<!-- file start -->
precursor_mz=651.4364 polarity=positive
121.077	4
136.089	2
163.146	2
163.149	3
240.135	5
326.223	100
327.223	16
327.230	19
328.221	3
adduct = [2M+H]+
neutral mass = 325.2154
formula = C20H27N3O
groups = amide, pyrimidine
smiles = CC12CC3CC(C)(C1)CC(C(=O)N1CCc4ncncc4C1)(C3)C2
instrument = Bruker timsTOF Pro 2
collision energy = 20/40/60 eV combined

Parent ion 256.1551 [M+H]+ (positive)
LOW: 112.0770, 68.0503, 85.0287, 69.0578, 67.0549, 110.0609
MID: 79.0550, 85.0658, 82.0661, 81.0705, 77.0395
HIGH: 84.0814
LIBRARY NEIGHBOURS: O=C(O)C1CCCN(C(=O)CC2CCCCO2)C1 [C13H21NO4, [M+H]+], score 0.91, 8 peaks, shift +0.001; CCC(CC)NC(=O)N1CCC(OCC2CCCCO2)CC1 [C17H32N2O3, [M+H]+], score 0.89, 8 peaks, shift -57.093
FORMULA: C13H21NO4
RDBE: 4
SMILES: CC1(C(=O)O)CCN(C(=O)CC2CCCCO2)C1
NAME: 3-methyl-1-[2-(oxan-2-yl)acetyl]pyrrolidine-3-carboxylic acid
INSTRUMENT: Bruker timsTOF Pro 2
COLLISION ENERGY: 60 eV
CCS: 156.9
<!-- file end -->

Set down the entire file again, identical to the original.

precursor_mz=651.4364 polarity=positive
121.077	4
136.089	2
163.146	2
163.149	3
240.135	5
326.223	100
327.223	16
327.230	19
328.221	3
adduct = [2M+H]+
neutral mass = 325.2154
formula = C20H27N3O
groups = amide, pyrimidine
smiles = CC12CC3CC(C)(C1)CC(C(=O)N1CCc4ncncc4C1)(C3)C2
instrument = Bruker timsTOF Pro 2
collision energy = 20/40/60 eV combined

Parent ion 256.1551 [M+H]+ (positive)
LOW: 112.0770, 68.0503, 85.0287, 69.0578, 67.0549, 110.0609
MID: 79.0550, 85.0658, 82.0661, 81.0705, 77.0395
HIGH: 84.0814
LIBRARY NEIGHBOURS: O=C(O)C1CCCN(C(=O)CC2CCCCO2)C1 [C13H21NO4, [M+H]+], score 0.91, 8 peaks, shift +0.001; CCC(CC)NC(=O)N1CCC(OCC2CCCCO2)CC1 [C17H32N2O3, [M+H]+], score 0.89, 8 peaks, shift -57.093
FORMULA: C13H21NO4
RDBE: 4
SMILES: CC1(C(=O)O)CCN(C(=O)CC2CCCCO2)C1
NAME: 3-methyl-1-[2-(oxan-2-yl)acetyl]pyrrolidine-3-carboxylic acid
INSTRUMENT: Bruker timsTOF Pro 2
COLLISION ENERGY: 60 eV
CCS: 156.9